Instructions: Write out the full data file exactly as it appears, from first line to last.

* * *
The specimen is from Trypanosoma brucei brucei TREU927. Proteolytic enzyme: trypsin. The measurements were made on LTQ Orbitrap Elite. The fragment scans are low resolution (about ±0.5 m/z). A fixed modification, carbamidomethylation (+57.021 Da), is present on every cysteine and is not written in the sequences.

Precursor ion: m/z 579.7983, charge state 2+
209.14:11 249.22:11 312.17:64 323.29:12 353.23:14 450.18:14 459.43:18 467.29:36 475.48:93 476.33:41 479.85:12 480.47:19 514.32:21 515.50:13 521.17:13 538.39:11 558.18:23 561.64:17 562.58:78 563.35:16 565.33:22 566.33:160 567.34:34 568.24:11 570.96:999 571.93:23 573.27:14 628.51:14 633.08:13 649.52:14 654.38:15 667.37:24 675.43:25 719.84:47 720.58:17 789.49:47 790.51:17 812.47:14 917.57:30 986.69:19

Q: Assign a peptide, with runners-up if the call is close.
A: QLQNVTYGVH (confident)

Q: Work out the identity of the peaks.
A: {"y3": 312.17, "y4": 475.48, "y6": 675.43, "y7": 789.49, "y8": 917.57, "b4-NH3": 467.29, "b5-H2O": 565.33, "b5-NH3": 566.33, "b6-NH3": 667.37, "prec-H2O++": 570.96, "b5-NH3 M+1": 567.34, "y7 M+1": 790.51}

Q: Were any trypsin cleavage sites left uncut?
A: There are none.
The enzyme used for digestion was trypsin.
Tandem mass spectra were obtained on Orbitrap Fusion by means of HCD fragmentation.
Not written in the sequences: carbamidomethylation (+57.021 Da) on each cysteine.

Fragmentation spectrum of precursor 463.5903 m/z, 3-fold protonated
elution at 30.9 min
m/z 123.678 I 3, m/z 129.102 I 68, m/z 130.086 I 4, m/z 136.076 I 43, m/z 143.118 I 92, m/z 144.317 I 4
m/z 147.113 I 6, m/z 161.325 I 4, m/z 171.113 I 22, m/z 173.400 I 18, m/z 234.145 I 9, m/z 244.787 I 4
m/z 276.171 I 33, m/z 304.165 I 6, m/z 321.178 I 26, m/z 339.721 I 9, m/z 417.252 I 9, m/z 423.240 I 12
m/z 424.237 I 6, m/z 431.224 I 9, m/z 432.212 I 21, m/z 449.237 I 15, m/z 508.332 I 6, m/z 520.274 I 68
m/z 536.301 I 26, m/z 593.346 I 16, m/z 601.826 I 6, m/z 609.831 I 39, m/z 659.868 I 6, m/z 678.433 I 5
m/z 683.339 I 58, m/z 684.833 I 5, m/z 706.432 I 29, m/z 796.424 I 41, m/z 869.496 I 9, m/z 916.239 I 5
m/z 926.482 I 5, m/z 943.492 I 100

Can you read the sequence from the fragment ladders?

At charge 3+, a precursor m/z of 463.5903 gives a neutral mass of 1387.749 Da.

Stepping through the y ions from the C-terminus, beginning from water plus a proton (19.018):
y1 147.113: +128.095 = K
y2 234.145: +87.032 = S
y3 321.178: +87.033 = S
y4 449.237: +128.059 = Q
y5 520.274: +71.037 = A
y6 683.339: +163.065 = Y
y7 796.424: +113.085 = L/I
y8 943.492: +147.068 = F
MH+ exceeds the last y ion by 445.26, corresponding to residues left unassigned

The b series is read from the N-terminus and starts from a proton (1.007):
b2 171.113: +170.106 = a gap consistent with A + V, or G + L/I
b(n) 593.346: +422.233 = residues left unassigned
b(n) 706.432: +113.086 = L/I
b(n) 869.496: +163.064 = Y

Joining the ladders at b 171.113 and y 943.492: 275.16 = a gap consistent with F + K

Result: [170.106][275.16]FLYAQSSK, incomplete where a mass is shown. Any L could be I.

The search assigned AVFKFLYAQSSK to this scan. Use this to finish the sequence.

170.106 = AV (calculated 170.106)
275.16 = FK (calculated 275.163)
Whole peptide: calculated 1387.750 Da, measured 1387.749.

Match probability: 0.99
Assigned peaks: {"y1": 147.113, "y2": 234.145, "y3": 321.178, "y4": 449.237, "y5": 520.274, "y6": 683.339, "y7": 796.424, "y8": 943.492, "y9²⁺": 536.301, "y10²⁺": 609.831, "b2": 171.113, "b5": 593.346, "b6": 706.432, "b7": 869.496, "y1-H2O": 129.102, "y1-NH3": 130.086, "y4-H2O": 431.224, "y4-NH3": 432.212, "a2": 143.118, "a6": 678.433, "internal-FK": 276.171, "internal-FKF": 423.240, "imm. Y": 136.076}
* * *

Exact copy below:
The specimen is from Trypanosoma brucei brucei TREU927. Proteolytic enzyme: trypsin. The measurements were made on LTQ Orbitrap Elite. The fragment scans are low resolution (about ±0.5 m/z). A fixed modification, carbamidomethylation (+57.021 Da), is present on every cysteine and is not written in the sequences.

Precursor ion: m/z 579.7983, charge state 2+
209.14:11 249.22:11 312.17:64 323.29:12 353.23:14 450.18:14 459.43:18 467.29:36 475.48:93 476.33:41 479.85:12 480.47:19 514.32:21 515.50:13 521.17:13 538.39:11 558.18:23 561.64:17 562.58:78 563.35:16 565.33:22 566.33:160 567.34:34 568.24:11 570.96:999 571.93:23 573.27:14 628.51:14 633.08:13 649.52:14 654.38:15 667.37:24 675.43:25 719.84:47 720.58:17 789.49:47 790.51:17 812.47:14 917.57:30 986.69:19

Q: Assign a peptide, with runners-up if the call is close.
A: QLQNVTYGVH (confident)

Q: Work out the identity of the peaks.
A: {"y3": 312.17, "y4": 475.48, "y6": 675.43, "y7": 789.49, "y8": 917.57, "b4-NH3": 467.29, "b5-H2O": 565.33, "b5-NH3": 566.33, "b6-NH3": 667.37, "prec-H2O++": 570.96, "b5-NH3 M+1": 567.34, "y7 M+1": 790.51}

Q: Were any trypsin cleavage sites left uncut?
A: There are none.
The enzyme used for digestion was trypsin.
Tandem mass spectra were obtained on Orbitrap Fusion by means of HCD fragmentation.
Not written in the sequences: carbamidomethylation (+57.021 Da) on each cysteine.

Fragmentation spectrum of precursor 463.5903 m/z, 3-fold protonated
elution at 30.9 min
m/z 123.678 I 3, m/z 129.102 I 68, m/z 130.086 I 4, m/z 136.076 I 43, m/z 143.118 I 92, m/z 144.317 I 4
m/z 147.113 I 6, m/z 161.325 I 4, m/z 171.113 I 22, m/z 173.400 I 18, m/z 234.145 I 9, m/z 244.787 I 4
m/z 276.171 I 33, m/z 304.165 I 6, m/z 321.178 I 26, m/z 339.721 I 9, m/z 417.252 I 9, m/z 423.240 I 12
m/z 424.237 I 6, m/z 431.224 I 9, m/z 432.212 I 21, m/z 449.237 I 15, m/z 508.332 I 6, m/z 520.274 I 68
m/z 536.301 I 26, m/z 593.346 I 16, m/z 601.826 I 6, m/z 609.831 I 39, m/z 659.868 I 6, m/z 678.433 I 5
m/z 683.339 I 58, m/z 684.833 I 5, m/z 706.432 I 29, m/z 796.424 I 41, m/z 869.496 I 9, m/z 916.239 I 5
m/z 926.482 I 5, m/z 943.492 I 100

Can you read the sequence from the fragment ladders?

At charge 3+, a precursor m/z of 463.5903 gives a neutral mass of 1387.749 Da.

Stepping through the y ions from the C-terminus, beginning from water plus a proton (19.018):
y1 147.113: +128.095 = K
y2 234.145: +87.032 = S
y3 321.178: +87.033 = S
y4 449.237: +128.059 = Q
y5 520.274: +71.037 = A
y6 683.339: +163.065 = Y
y7 796.424: +113.085 = L/I
y8 943.492: +147.068 = F
MH+ exceeds the last y ion by 445.26, corresponding to residues left unassigned

The b series is read from the N-terminus and starts from a proton (1.007):
b2 171.113: +170.106 = a gap consistent with A + V, or G + L/I
b(n) 593.346: +422.233 = residues left unassigned
b(n) 706.432: +113.086 = L/I
b(n) 869.496: +163.064 = Y

Joining the ladders at b 171.113 and y 943.492: 275.16 = a gap consistent with F + K

Result: [170.106][275.16]FLYAQSSK, incomplete where a mass is shown. Any L could be I.

The search assigned AVFKFLYAQSSK to this scan. Use this to finish the sequence.

170.106 = AV (calculated 170.106)
275.16 = FK (calculated 275.163)
Whole peptide: calculated 1387.750 Da, measured 1387.749.

Match probability: 0.99
Assigned peaks: {"y1": 147.113, "y2": 234.145, "y3": 321.178, "y4": 449.237, "y5": 520.274, "y6": 683.339, "y7": 796.424, "y8": 943.492, "y9²⁺": 536.301, "y10²⁺": 609.831, "b2": 171.113, "b5": 593.346, "b6": 706.432, "b7": 869.496, "y1-H2O": 129.102, "y1-NH3": 130.086, "y4-H2O": 431.224, "y4-NH3": 432.212, "a2": 143.118, "a6": 678.433, "internal-FK": 276.171, "internal-FKF": 423.240, "imm. Y": 136.076}